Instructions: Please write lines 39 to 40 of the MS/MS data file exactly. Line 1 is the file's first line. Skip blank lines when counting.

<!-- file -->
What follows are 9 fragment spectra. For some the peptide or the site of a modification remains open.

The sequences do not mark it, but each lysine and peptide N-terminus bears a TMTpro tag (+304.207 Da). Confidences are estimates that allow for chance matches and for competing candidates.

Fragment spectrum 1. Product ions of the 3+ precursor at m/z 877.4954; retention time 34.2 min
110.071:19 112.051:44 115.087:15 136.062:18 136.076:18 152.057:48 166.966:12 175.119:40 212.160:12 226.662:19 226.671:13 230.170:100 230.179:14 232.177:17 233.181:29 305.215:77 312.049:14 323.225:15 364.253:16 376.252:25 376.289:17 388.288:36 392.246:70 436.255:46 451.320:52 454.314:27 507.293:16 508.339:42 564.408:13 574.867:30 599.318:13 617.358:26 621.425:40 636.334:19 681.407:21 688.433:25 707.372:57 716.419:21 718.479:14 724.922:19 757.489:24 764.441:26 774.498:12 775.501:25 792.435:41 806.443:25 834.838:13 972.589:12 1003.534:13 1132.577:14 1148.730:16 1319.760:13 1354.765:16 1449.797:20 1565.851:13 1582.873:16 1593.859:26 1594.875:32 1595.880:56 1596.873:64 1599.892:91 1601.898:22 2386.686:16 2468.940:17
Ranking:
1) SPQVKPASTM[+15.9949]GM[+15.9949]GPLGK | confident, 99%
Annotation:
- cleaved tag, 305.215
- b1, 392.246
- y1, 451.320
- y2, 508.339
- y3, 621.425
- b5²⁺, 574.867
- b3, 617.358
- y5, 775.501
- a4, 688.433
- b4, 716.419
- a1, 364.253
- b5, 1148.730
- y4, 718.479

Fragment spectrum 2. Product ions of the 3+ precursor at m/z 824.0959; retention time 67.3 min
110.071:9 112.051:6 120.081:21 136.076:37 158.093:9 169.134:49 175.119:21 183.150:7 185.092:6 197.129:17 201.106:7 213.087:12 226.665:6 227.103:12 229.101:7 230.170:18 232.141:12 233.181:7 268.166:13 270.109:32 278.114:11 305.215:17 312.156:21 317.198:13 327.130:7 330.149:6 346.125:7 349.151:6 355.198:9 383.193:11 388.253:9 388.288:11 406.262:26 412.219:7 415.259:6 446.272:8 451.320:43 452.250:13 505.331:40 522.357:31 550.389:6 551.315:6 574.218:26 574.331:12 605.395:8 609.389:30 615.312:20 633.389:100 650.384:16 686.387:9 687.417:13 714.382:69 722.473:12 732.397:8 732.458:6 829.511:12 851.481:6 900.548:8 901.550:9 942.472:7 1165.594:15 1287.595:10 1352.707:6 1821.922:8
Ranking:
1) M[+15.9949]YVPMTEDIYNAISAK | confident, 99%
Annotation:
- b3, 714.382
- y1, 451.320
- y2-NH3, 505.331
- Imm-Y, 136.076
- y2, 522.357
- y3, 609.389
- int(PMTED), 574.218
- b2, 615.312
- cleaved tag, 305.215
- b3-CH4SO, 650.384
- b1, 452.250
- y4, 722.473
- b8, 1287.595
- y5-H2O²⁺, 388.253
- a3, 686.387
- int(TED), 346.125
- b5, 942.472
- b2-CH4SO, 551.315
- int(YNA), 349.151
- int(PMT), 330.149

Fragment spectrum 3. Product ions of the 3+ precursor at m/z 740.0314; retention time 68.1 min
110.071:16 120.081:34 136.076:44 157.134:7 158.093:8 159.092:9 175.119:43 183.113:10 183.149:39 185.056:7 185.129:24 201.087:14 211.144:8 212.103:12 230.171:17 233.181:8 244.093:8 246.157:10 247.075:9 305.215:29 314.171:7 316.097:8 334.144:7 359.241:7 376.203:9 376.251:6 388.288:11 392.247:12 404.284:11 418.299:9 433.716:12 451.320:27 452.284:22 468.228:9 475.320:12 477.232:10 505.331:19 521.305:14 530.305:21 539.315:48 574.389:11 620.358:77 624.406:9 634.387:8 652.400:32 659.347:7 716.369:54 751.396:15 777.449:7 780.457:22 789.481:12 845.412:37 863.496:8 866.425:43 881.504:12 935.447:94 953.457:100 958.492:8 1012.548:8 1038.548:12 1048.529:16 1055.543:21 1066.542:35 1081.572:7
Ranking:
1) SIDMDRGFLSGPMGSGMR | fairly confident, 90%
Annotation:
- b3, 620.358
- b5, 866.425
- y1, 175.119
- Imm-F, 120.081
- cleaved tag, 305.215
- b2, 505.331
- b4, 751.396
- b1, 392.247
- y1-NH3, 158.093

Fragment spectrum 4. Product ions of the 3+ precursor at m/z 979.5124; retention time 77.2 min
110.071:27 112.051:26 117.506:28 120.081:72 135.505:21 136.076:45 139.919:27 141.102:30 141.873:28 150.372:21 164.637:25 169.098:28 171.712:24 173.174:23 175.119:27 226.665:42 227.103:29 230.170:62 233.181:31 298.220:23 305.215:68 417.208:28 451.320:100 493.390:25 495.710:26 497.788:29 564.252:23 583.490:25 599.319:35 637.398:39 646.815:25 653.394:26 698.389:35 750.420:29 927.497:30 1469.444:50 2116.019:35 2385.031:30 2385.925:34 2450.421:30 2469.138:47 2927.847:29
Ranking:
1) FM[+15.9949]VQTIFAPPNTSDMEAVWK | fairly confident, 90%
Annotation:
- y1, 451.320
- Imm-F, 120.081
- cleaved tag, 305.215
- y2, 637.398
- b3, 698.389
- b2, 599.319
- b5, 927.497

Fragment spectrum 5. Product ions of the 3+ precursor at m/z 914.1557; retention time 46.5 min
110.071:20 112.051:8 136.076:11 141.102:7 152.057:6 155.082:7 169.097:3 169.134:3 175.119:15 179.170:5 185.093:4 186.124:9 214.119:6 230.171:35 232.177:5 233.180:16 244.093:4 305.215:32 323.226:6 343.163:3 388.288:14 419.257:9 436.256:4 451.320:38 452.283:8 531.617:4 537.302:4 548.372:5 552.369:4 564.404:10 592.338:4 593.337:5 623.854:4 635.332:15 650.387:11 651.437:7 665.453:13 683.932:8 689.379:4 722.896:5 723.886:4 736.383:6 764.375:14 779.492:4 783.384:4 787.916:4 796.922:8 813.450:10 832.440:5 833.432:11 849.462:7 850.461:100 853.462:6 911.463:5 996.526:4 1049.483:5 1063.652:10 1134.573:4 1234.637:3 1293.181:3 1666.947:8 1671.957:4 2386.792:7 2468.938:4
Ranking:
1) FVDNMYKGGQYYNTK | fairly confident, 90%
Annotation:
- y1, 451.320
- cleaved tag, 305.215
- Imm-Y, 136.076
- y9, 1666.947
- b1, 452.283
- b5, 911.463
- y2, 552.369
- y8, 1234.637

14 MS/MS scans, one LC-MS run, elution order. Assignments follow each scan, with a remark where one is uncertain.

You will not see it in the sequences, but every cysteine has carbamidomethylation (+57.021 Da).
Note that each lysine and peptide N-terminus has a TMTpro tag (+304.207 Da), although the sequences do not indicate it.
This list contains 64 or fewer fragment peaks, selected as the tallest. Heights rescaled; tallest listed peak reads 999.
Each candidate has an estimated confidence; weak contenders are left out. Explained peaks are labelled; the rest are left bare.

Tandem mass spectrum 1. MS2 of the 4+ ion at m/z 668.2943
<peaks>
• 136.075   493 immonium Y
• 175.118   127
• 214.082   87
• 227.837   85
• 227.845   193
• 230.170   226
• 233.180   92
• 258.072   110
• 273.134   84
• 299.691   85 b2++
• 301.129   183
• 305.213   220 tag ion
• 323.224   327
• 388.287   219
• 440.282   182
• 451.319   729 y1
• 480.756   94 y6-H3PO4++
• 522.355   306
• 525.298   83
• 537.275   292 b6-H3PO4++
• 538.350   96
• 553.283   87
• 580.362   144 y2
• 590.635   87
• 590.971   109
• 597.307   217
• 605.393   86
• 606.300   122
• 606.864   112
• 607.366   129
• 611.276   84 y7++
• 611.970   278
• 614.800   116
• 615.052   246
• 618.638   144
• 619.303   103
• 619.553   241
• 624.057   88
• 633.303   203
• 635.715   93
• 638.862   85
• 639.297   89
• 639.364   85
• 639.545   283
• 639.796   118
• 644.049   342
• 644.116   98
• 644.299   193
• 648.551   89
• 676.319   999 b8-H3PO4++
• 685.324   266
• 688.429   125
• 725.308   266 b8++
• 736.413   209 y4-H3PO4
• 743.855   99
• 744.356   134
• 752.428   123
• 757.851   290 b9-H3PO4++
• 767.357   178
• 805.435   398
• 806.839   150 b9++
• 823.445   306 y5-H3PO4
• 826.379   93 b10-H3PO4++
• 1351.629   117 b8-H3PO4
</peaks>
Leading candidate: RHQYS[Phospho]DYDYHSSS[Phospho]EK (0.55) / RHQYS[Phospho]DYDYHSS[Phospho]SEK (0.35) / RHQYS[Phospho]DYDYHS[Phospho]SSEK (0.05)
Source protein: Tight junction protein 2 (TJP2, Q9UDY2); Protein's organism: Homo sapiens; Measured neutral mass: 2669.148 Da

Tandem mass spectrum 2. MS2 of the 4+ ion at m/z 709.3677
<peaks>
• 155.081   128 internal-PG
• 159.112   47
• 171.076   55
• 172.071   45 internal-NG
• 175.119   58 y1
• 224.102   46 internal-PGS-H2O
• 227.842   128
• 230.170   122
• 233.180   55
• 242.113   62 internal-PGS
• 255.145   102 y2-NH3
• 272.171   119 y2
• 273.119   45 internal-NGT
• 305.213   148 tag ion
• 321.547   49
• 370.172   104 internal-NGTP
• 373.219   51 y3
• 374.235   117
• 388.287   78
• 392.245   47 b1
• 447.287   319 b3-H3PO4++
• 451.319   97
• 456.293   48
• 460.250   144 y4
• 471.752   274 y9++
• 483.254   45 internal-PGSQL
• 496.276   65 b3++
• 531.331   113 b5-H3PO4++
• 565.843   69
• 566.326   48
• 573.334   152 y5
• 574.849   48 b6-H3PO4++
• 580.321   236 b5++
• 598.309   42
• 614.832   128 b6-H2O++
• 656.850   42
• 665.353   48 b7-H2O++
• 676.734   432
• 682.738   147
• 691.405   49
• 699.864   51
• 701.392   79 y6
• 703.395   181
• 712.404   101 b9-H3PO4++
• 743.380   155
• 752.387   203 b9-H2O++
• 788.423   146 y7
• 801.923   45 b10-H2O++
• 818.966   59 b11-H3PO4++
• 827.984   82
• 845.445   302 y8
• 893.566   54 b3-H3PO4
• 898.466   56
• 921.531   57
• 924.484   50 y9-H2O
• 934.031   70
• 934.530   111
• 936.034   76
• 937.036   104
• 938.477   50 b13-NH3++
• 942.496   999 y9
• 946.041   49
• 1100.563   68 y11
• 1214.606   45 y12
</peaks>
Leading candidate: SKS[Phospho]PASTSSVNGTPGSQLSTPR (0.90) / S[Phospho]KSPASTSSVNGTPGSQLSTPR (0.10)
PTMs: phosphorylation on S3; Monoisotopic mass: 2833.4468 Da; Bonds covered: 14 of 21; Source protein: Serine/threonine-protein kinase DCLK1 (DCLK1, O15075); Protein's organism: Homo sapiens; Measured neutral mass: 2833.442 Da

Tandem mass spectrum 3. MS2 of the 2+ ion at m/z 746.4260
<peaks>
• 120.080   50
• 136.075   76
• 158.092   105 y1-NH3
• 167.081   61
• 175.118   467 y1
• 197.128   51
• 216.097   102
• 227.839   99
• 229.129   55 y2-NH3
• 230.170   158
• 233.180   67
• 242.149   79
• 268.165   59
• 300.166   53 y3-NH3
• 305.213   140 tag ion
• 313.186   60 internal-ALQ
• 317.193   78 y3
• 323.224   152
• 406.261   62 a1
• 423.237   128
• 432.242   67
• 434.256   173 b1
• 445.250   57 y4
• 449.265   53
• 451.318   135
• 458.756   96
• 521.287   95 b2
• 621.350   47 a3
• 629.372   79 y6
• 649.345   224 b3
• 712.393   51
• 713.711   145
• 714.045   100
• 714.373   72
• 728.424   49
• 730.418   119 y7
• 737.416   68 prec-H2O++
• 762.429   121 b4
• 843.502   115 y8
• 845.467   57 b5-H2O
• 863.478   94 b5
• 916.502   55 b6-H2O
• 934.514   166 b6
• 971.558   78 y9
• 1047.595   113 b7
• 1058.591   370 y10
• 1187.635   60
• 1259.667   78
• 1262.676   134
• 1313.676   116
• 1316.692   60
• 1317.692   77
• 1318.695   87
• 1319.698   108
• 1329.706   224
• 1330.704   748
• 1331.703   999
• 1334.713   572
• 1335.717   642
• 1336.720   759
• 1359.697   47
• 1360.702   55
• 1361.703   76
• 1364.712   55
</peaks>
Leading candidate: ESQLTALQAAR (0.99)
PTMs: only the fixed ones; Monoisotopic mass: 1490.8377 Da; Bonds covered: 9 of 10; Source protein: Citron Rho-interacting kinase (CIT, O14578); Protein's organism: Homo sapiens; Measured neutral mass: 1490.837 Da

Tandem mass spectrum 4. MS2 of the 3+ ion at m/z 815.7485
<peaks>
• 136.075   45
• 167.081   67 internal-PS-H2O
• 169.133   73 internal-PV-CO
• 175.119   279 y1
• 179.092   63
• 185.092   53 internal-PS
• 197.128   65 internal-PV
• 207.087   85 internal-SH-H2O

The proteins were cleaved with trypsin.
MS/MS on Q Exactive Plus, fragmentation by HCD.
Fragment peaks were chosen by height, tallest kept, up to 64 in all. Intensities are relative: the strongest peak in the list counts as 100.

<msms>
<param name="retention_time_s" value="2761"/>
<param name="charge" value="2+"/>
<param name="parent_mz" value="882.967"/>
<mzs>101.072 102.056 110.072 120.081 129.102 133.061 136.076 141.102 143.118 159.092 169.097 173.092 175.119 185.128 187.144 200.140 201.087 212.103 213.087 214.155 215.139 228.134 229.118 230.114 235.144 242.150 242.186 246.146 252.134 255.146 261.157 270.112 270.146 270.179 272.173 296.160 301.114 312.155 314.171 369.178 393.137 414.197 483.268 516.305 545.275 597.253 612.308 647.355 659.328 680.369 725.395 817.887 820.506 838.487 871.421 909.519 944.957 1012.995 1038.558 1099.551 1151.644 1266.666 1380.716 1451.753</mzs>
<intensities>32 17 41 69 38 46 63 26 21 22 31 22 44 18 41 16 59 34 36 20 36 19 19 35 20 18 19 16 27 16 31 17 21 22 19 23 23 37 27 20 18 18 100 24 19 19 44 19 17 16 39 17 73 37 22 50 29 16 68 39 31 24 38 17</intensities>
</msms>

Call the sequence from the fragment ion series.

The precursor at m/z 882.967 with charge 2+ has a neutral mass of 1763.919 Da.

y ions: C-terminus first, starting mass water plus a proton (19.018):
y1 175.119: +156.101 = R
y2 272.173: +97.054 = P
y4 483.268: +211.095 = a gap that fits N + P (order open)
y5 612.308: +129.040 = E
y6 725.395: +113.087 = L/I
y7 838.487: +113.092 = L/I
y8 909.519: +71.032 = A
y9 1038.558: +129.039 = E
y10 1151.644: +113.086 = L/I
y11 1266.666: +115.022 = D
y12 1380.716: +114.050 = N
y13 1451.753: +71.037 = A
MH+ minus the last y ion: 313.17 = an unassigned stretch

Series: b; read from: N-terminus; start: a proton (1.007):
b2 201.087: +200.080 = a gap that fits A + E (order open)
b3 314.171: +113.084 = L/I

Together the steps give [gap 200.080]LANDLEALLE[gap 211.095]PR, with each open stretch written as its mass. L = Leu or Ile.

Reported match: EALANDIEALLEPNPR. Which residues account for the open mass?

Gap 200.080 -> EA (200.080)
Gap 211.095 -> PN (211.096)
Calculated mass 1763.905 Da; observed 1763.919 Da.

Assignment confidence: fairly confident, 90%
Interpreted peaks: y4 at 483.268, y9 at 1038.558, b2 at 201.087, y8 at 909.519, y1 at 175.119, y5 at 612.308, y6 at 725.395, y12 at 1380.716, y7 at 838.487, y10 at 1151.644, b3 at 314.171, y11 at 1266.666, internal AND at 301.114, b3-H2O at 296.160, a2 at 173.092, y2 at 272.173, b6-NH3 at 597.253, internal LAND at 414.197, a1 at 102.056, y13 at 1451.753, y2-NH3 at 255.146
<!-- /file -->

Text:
- y5-H2O²⁺, 388.253
- a3, 686.387